If your child has allergies, keeping him away from potential allergens may seem overwhelming. But it is likely easier than you think. That's because many allergens are likely to hang out where your child does -- in his bedroom. The room maybe filled with:
- Common indoor allergens, like dust mites, mold, pet dander, and even cockroaches.
- Outdoor allergens, like pollen, that can come in on shoes and pets and in the air through an open window.
- Substances in the air that can irritate airways, like secondhand smoke, product fragrances, and cleaning supply fumes.
Focus on limiting allergens in your child's bedroom and you can make big strides in easing his itching, sneezing, and watery eyes. Here's how to get started.
Ditch Dust Mites
The microscopic droppings of dust mites are the most common cause of year-round allergy symptoms. Try these strategies to banish dust mites and their droppings from your child's room:
- Use a dehumidifier or air conditioner to keep room humidity below 60%. This helps keep dust mites down, since they thrive on humidity.
- Use dust mite-proof plastic covers on your child's mattress, blankets, and pillows. Dust mites feed from the millions of skin cells that we shed each day. So beds are obvious dust-mite havens.
- Wash your child's bedding in very hot water -- at least 50°C -- every week and dry in a hot dryer to kill the bugs.
- De-clutter. Get rid of extra pillows. Limit stuffed animals, toy collections, and piles of magazines or books, which all harbor dust. Instead, reserve a nearby hall closet where your child can keep them. Buy stuffed toys that can be washed and dried regularly.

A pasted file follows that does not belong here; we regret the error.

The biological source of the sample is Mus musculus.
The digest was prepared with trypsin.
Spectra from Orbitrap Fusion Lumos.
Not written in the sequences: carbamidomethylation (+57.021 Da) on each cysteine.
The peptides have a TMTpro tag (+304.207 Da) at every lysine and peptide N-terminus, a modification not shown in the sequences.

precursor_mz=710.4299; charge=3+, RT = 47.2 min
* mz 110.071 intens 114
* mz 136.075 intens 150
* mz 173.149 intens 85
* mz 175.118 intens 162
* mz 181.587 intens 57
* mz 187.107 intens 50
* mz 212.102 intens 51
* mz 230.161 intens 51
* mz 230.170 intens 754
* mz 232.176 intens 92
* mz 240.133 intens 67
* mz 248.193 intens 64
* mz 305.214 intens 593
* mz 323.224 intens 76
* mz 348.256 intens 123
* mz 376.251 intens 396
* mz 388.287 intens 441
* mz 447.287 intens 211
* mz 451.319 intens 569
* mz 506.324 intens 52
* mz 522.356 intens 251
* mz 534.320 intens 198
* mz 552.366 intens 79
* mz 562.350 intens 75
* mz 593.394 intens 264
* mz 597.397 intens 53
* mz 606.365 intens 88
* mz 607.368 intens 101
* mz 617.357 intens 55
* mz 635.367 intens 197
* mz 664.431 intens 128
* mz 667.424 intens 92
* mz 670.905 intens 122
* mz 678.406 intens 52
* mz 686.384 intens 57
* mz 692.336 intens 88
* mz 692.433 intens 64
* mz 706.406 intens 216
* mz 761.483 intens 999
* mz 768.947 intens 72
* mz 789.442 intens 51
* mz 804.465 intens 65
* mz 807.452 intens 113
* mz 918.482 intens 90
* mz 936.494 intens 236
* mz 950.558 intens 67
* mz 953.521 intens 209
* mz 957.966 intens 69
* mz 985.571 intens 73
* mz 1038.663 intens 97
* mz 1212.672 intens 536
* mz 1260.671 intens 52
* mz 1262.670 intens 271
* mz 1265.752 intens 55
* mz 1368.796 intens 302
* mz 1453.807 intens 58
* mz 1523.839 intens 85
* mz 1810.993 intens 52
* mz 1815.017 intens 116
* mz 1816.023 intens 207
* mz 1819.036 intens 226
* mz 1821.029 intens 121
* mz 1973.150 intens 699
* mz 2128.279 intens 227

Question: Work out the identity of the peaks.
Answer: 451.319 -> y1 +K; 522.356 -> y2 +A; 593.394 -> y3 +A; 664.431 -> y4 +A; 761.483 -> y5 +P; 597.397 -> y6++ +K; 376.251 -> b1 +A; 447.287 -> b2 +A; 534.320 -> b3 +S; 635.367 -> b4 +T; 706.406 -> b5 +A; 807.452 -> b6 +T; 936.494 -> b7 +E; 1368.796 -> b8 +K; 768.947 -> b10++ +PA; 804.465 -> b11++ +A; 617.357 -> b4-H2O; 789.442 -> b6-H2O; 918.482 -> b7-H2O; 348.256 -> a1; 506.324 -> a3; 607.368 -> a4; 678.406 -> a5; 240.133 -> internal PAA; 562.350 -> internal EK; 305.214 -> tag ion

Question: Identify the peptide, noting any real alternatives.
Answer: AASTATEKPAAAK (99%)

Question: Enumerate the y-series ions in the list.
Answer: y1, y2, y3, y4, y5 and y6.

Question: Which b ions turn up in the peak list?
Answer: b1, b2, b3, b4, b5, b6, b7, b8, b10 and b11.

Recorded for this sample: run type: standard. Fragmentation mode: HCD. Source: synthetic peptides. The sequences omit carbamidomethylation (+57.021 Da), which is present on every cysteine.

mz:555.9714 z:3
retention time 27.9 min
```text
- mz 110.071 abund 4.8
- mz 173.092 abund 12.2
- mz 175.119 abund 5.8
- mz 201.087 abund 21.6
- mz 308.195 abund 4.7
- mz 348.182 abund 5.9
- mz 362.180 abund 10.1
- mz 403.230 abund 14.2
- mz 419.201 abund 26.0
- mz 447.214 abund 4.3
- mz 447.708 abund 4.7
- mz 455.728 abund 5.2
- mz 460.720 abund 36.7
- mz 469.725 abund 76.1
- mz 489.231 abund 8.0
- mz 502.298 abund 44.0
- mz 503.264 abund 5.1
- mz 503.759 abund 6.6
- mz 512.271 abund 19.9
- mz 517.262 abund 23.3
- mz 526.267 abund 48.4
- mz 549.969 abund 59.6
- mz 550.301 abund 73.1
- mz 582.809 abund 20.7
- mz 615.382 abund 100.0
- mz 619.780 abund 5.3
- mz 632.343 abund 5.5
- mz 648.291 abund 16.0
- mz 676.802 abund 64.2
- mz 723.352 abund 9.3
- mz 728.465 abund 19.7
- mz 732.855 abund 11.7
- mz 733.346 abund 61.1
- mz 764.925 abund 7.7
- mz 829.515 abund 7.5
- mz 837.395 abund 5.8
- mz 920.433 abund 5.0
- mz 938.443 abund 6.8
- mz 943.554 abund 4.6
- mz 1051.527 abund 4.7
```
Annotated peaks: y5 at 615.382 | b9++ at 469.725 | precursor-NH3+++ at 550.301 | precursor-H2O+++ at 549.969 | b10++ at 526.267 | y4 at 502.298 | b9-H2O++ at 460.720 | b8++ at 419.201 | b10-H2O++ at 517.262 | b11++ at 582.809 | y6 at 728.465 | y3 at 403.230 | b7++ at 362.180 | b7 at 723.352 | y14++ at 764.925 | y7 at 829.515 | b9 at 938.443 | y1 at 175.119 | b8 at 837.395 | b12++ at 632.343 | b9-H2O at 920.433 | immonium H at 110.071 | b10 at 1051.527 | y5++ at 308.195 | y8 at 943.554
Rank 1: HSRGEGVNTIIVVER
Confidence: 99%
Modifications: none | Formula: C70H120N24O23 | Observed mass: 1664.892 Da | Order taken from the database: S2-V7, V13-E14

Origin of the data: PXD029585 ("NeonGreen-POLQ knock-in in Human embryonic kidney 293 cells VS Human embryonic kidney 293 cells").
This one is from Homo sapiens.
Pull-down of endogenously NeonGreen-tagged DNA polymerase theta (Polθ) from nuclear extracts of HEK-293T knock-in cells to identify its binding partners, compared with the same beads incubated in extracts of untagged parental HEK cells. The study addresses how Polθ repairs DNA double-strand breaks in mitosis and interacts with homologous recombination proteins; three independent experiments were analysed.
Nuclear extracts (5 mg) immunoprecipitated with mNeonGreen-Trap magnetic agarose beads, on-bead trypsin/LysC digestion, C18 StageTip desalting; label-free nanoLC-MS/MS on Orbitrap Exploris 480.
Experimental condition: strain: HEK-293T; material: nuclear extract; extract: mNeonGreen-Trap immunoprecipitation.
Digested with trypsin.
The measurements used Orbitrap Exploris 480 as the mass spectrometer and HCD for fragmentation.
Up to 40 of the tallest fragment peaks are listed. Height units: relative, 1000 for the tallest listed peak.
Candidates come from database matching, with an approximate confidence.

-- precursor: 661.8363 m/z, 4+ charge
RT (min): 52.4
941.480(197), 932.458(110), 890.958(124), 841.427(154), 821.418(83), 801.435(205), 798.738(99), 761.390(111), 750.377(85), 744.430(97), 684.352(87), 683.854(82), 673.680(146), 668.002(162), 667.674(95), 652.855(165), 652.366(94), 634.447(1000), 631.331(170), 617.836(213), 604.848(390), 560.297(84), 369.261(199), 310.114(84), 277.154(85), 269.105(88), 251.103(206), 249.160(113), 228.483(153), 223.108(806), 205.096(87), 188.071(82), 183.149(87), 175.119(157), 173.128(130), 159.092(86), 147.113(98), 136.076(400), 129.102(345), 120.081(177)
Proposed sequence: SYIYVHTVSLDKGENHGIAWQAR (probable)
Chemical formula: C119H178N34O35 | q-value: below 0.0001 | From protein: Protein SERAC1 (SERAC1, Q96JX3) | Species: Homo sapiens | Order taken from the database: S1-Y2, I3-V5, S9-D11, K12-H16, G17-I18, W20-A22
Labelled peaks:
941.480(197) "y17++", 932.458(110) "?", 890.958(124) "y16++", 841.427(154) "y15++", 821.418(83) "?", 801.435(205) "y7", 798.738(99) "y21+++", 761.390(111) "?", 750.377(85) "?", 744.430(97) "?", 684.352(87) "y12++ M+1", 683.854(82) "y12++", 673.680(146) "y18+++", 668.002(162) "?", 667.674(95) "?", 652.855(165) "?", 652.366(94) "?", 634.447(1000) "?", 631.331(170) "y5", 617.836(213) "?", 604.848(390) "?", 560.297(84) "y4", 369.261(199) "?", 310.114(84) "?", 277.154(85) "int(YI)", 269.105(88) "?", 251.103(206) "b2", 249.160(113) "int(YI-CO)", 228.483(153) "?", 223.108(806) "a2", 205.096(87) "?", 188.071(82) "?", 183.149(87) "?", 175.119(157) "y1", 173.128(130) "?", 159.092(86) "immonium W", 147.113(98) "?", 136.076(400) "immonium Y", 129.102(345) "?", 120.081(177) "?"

- Limit carpets and upholstered furniture in the room. If you need to cover bare floors, use throw rugs that you can wash and dry easily.
- Steam clean your child's room regularly.
Get Picky With Pets
Allergies to pets are usually reactions to a protein in pet saliva, dead skin flakes (dander), or urine of a furry animal, not to an animal's hair. There is no such thing as a hypo-allergenic dog or cat breed, though some animals tend to produce more allergens than others. If you're thinking about getting a pet, consider one without fur or feathers. For instance, fish or a reptile shouldn't trigger child allergy symptoms. If a dog, cat, or other furry animal is already part of your home and your hearts, try these measures:
- Keep your pet out of your child's bedroom.
- Bathe your pet weekly to cut down on the dander he sheds -- in the bedroom and elsewhere.
- Have a non-allergic person clean the animal cage.
Make A Mold-Free Bedroom
Mold in your home can add to your child's allergy symptoms. Inspect the bedroom for mold and its source:
- Check carpeting for signs of mold or mildew, especially near windows.
- Encourage your child to throw dirty clothing in a hamper, not on the floor. Don't leave damp or sweaty clothing for the long in the hamper, where it's a perfect breeding ground for mold. Empty the hamper daily.
- If you noticed condensation on windows or window frames in your child's bedroom, investigate potential causes. Find out how to deal with them so they don't lead to mold.
- Fix leaky pipes or roofs.
Cockroaches are bad news, and their droppings can cause severe allergy symptoms in some people. While they're often found in kitchens, they can easily make their way to other rooms. Crumbs are a calling card to cockroaches. Make bedrooms in your home no-food zones. Better yet, hire a service to rid your home of cockroaches. Seal any cracks or leaks that cockroaches may use to get into your house.